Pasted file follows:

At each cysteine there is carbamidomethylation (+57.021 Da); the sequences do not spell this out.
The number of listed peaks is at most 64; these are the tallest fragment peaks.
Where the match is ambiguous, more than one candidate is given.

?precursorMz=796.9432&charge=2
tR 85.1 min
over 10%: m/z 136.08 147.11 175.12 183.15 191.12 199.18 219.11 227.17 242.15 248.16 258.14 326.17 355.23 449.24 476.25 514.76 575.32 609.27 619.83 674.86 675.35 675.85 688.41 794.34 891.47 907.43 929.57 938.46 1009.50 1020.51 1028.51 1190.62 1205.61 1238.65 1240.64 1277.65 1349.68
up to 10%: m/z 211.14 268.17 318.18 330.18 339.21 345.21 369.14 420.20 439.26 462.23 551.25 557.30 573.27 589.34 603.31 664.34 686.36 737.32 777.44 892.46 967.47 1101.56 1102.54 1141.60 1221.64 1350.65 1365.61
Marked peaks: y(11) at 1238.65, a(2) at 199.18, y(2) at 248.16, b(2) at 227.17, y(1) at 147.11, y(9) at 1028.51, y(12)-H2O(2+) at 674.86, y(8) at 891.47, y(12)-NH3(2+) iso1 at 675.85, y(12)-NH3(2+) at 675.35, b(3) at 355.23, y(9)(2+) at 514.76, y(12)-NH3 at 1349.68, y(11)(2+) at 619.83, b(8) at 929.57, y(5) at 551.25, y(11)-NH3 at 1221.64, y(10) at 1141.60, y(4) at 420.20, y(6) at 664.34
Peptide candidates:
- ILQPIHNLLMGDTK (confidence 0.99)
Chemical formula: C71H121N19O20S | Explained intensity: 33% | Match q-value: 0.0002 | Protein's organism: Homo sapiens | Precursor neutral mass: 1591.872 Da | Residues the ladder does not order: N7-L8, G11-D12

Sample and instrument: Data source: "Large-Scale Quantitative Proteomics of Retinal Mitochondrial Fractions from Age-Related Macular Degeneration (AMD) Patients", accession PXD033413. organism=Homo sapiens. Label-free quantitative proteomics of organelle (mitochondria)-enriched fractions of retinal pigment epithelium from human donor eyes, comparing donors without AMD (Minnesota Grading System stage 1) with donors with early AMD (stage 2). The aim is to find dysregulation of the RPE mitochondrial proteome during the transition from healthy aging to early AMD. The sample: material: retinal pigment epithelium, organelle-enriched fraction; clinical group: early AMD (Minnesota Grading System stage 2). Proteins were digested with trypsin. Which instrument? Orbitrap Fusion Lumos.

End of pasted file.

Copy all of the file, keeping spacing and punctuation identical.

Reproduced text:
At each cysteine there is carbamidomethylation (+57.021 Da); the sequences do not spell this out.
The number of listed peaks is at most 64; these are the tallest fragment peaks.
Where the match is ambiguous, more than one candidate is given.

?precursorMz=796.9432&charge=2
tR 85.1 min
over 10%: m/z 136.08 147.11 175.12 183.15 191.12 199.18 219.11 227.17 242.15 248.16 258.14 326.17 355.23 449.24 476.25 514.76 575.32 609.27 619.83 674.86 675.35 675.85 688.41 794.34 891.47 907.43 929.57 938.46 1009.50 1020.51 1028.51 1190.62 1205.61 1238.65 1240.64 1277.65 1349.68
up to 10%: m/z 211.14 268.17 318.18 330.18 339.21 345.21 369.14 420.20 439.26 462.23 551.25 557.30 573.27 589.34 603.31 664.34 686.36 737.32 777.44 892.46 967.47 1101.56 1102.54 1141.60 1221.64 1350.65 1365.61
Marked peaks: y(11) at 1238.65, a(2) at 199.18, y(2) at 248.16, b(2) at 227.17, y(1) at 147.11, y(9) at 1028.51, y(12)-H2O(2+) at 674.86, y(8) at 891.47, y(12)-NH3(2+) iso1 at 675.85, y(12)-NH3(2+) at 675.35, b(3) at 355.23, y(9)(2+) at 514.76, y(12)-NH3 at 1349.68, y(11)(2+) at 619.83, b(8) at 929.57, y(5) at 551.25, y(11)-NH3 at 1221.64, y(10) at 1141.60, y(4) at 420.20, y(6) at 664.34
Peptide candidates:
- ILQPIHNLLMGDTK (confidence 0.99)
Chemical formula: C71H121N19O20S | Explained intensity: 33% | Match q-value: 0.0002 | Protein's organism: Homo sapiens | Precursor neutral mass: 1591.872 Da | Residues the ladder does not order: N7-L8, G11-D12

Sample and instrument: Data source: "Large-Scale Quantitative Proteomics of Retinal Mitochondrial Fractions from Age-Related Macular Degeneration (AMD) Patients", accession PXD033413. organism=Homo sapiens. Label-free quantitative proteomics of organelle (mitochondria)-enriched fractions of retinal pigment epithelium from human donor eyes, comparing donors without AMD (Minnesota Grading System stage 1) with donors with early AMD (stage 2). The aim is to find dysregulation of the RPE mitochondrial proteome during the transition from healthy aging to early AMD. The sample: material: retinal pigment epithelium, organelle-enriched fraction; clinical group: early AMD (Minnesota Grading System stage 2). Proteins were digested with trypsin. Which instrument? Orbitrap Fusion Lumos.